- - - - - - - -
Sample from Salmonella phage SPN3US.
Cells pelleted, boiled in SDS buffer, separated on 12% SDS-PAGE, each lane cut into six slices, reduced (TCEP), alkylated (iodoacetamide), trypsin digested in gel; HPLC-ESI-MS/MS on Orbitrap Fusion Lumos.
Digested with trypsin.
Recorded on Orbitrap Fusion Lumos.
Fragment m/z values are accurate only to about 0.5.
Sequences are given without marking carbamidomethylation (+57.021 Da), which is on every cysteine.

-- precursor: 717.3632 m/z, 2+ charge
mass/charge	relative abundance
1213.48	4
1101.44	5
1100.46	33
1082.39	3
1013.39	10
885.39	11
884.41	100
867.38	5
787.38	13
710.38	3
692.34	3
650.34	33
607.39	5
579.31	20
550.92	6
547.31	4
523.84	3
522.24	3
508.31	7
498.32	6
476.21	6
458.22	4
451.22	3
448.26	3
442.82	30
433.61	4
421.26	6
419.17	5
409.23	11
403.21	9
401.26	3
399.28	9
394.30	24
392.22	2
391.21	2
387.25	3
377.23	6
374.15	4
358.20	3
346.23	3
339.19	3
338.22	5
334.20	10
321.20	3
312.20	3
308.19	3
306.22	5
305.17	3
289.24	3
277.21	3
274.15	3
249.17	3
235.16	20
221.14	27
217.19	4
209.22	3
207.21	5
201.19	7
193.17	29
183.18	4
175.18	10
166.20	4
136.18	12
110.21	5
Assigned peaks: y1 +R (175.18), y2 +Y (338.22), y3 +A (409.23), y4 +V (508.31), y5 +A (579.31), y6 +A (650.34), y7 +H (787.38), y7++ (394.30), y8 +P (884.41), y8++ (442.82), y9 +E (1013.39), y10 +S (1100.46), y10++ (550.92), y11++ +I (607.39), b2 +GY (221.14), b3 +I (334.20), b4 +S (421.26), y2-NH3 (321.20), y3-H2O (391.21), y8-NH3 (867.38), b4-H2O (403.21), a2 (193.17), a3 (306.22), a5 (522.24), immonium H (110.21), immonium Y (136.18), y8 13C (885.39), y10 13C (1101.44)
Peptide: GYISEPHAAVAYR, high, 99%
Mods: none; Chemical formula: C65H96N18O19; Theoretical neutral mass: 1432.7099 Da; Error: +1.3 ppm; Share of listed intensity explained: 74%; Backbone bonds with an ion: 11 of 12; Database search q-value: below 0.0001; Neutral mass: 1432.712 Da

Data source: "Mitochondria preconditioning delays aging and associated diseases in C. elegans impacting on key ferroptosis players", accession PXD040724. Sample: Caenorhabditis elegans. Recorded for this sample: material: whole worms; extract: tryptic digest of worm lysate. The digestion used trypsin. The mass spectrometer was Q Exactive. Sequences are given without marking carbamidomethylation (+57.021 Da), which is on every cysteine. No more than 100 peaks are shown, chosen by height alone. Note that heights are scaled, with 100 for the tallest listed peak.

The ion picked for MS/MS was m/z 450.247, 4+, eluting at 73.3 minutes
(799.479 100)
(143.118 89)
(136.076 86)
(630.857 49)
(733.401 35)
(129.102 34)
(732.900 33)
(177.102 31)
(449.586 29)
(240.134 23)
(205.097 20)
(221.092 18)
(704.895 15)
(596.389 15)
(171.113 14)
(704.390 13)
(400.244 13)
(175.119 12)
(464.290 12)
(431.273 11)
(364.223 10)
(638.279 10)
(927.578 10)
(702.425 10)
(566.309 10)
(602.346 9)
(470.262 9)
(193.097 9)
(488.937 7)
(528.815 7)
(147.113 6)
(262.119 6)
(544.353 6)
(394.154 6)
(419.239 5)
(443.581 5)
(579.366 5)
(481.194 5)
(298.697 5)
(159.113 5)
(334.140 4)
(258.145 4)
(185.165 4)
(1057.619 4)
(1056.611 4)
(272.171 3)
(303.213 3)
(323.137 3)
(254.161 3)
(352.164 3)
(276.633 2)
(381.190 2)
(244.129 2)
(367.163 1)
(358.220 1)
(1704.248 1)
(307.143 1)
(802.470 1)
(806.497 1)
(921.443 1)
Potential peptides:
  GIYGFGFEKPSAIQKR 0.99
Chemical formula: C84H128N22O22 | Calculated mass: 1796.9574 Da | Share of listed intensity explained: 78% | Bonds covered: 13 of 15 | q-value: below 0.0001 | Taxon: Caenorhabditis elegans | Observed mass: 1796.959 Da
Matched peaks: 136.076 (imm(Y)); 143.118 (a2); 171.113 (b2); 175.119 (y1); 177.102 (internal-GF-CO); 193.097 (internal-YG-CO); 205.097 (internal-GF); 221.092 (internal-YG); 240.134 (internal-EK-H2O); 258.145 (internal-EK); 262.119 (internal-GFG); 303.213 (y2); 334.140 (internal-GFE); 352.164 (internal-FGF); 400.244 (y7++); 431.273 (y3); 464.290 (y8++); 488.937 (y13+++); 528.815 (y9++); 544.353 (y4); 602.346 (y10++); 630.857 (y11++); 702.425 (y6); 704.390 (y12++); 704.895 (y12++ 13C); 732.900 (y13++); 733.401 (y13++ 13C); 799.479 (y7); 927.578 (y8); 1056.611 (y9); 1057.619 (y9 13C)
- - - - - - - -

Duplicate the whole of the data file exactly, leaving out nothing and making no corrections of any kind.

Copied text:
Sample from Salmonella phage SPN3US.
Cells pelleted, boiled in SDS buffer, separated on 12% SDS-PAGE, each lane cut into six slices, reduced (TCEP), alkylated (iodoacetamide), trypsin digested in gel; HPLC-ESI-MS/MS on Orbitrap Fusion Lumos.
Digested with trypsin.
Recorded on Orbitrap Fusion Lumos.
Fragment m/z values are accurate only to about 0.5.
Sequences are given without marking carbamidomethylation (+57.021 Da), which is on every cysteine.

-- precursor: 717.3632 m/z, 2+ charge
mass/charge	relative abundance
1213.48	4
1101.44	5
1100.46	33
1082.39	3
1013.39	10
885.39	11
884.41	100
867.38	5
787.38	13
710.38	3
692.34	3
650.34	33
607.39	5
579.31	20
550.92	6
547.31	4
523.84	3
522.24	3
508.31	7
498.32	6
476.21	6
458.22	4
451.22	3
448.26	3
442.82	30
433.61	4
421.26	6
419.17	5
409.23	11
403.21	9
401.26	3
399.28	9
394.30	24
392.22	2
391.21	2
387.25	3
377.23	6
374.15	4
358.20	3
346.23	3
339.19	3
338.22	5
334.20	10
321.20	3
312.20	3
308.19	3
306.22	5
305.17	3
289.24	3
277.21	3
274.15	3
249.17	3
235.16	20
221.14	27
217.19	4
209.22	3
207.21	5
201.19	7
193.17	29
183.18	4
175.18	10
166.20	4
136.18	12
110.21	5
Assigned peaks: y1 +R (175.18), y2 +Y (338.22), y3 +A (409.23), y4 +V (508.31), y5 +A (579.31), y6 +A (650.34), y7 +H (787.38), y7++ (394.30), y8 +P (884.41), y8++ (442.82), y9 +E (1013.39), y10 +S (1100.46), y10++ (550.92), y11++ +I (607.39), b2 +GY (221.14), b3 +I (334.20), b4 +S (421.26), y2-NH3 (321.20), y3-H2O (391.21), y8-NH3 (867.38), b4-H2O (403.21), a2 (193.17), a3 (306.22), a5 (522.24), immonium H (110.21), immonium Y (136.18), y8 13C (885.39), y10 13C (1101.44)
Peptide: GYISEPHAAVAYR, high, 99%
Mods: none; Chemical formula: C65H96N18O19; Theoretical neutral mass: 1432.7099 Da; Error: +1.3 ppm; Share of listed intensity explained: 74%; Backbone bonds with an ion: 11 of 12; Database search q-value: below 0.0001; Neutral mass: 1432.712 Da

Data source: "Mitochondria preconditioning delays aging and associated diseases in C. elegans impacting on key ferroptosis players", accession PXD040724. Sample: Caenorhabditis elegans. Recorded for this sample: material: whole worms; extract: tryptic digest of worm lysate. The digestion used trypsin. The mass spectrometer was Q Exactive. Sequences are given without marking carbamidomethylation (+57.021 Da), which is on every cysteine. No more than 100 peaks are shown, chosen by height alone. Note that heights are scaled, with 100 for the tallest listed peak.

The ion picked for MS/MS was m/z 450.247, 4+, eluting at 73.3 minutes
(799.479 100)
(143.118 89)
(136.076 86)
(630.857 49)
(733.401 35)
(129.102 34)
(732.900 33)
(177.102 31)
(449.586 29)
(240.134 23)
(205.097 20)
(221.092 18)
(704.895 15)
(596.389 15)
(171.113 14)
(704.390 13)
(400.244 13)
(175.119 12)
(464.290 12)
(431.273 11)
(364.223 10)
(638.279 10)
(927.578 10)
(702.425 10)
(566.309 10)
(602.346 9)
(470.262 9)
(193.097 9)
(488.937 7)
(528.815 7)
(147.113 6)
(262.119 6)
(544.353 6)
(394.154 6)
(419.239 5)
(443.581 5)
(579.366 5)
(481.194 5)
(298.697 5)
(159.113 5)
(334.140 4)
(258.145 4)
(185.165 4)
(1057.619 4)
(1056.611 4)
(272.171 3)
(303.213 3)
(323.137 3)
(254.161 3)
(352.164 3)
(276.633 2)
(381.190 2)
(244.129 2)
(367.163 1)
(358.220 1)
(1704.248 1)
(307.143 1)
(802.470 1)
(806.497 1)
(921.443 1)
Potential peptides:
  GIYGFGFEKPSAIQKR 0.99
Chemical formula: C84H128N22O22 | Calculated mass: 1796.9574 Da | Share of listed intensity explained: 78% | Bonds covered: 13 of 15 | q-value: below 0.0001 | Taxon: Caenorhabditis elegans | Observed mass: 1796.959 Da
Matched peaks: 136.076 (imm(Y)); 143.118 (a2); 171.113 (b2); 175.119 (y1); 177.102 (internal-GF-CO); 193.097 (internal-YG-CO); 205.097 (internal-GF); 221.092 (internal-YG); 240.134 (internal-EK-H2O); 258.145 (internal-EK); 262.119 (internal-GFG); 303.213 (y2); 334.140 (internal-GFE); 352.164 (internal-FGF); 400.244 (y7++); 431.273 (y3); 464.290 (y8++); 488.937 (y13+++); 528.815 (y9++); 544.353 (y4); 602.346 (y10++); 630.857 (y11++); 702.425 (y6); 704.390 (y12++); 704.895 (y12++ 13C); 732.900 (y13++); 733.401 (y13++ 13C); 799.479 (y7); 927.578 (y8); 1056.611 (y9); 1057.619 (y9 13C)